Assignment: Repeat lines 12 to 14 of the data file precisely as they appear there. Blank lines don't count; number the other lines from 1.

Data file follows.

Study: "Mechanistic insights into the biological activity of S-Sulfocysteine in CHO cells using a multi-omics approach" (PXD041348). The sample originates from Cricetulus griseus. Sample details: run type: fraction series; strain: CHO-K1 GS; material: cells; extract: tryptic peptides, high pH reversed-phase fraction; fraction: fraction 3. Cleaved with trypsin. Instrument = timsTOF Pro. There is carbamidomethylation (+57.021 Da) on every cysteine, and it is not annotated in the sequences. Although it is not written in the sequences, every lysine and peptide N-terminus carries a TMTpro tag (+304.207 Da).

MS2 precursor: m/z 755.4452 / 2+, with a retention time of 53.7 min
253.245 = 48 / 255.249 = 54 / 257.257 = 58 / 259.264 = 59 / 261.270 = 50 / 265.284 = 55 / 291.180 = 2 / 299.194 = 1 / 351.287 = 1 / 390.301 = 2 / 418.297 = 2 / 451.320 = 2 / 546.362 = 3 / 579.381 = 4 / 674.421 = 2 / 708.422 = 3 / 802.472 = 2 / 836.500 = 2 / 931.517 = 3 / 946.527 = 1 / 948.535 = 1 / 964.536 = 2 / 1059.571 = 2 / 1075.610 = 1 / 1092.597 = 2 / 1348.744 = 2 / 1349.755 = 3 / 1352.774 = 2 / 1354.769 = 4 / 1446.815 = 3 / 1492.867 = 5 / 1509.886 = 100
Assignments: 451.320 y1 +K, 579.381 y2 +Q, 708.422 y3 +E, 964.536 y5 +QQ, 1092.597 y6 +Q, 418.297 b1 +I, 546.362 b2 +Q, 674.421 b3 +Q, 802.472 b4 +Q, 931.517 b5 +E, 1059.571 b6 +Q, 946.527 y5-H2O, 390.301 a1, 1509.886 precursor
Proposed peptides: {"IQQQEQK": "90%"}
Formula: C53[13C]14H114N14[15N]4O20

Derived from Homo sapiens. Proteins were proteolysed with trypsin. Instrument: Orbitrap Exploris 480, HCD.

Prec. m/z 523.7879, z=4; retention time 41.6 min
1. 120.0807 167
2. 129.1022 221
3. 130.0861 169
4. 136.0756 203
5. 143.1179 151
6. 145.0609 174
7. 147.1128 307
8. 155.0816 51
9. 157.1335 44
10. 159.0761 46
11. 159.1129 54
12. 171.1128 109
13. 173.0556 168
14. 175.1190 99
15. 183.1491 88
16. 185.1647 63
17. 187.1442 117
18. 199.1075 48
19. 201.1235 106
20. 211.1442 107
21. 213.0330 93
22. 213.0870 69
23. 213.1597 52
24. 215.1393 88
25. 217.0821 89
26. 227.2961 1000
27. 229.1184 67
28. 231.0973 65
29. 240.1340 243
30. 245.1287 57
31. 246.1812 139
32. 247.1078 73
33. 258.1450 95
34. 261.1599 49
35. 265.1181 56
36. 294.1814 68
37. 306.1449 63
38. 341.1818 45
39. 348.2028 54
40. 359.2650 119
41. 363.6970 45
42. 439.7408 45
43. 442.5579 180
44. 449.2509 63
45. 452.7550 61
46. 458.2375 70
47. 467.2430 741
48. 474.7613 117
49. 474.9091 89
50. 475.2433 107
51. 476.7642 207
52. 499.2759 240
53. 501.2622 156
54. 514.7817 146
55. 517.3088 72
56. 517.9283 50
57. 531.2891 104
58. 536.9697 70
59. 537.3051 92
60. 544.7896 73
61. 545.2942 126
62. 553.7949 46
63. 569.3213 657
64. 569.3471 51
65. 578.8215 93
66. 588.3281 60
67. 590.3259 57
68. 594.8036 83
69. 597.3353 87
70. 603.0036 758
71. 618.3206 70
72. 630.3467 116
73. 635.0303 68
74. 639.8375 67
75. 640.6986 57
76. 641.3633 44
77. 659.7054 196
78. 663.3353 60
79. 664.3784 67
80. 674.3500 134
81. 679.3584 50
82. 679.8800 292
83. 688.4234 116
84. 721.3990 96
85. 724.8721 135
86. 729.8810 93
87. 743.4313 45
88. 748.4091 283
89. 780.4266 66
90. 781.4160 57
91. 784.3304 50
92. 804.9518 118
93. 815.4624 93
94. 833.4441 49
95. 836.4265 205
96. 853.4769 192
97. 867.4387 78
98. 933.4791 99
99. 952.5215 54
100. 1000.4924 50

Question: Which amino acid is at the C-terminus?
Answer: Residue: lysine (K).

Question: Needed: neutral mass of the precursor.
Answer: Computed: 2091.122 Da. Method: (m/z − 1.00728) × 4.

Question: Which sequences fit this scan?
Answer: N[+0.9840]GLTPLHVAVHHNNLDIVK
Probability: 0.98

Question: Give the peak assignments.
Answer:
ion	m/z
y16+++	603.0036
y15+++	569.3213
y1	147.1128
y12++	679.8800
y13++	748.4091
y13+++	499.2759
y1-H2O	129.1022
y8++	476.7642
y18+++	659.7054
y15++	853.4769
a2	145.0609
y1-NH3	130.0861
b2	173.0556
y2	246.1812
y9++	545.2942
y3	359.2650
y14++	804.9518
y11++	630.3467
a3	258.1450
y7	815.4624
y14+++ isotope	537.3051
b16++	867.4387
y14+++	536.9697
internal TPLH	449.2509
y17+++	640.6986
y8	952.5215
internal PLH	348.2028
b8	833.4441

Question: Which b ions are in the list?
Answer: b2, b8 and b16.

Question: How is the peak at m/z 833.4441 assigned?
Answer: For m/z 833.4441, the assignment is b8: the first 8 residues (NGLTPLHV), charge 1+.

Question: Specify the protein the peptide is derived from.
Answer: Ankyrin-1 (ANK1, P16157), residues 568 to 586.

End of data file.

4. 136.0756 203
5. 143.1179 151
6. 145.0609 174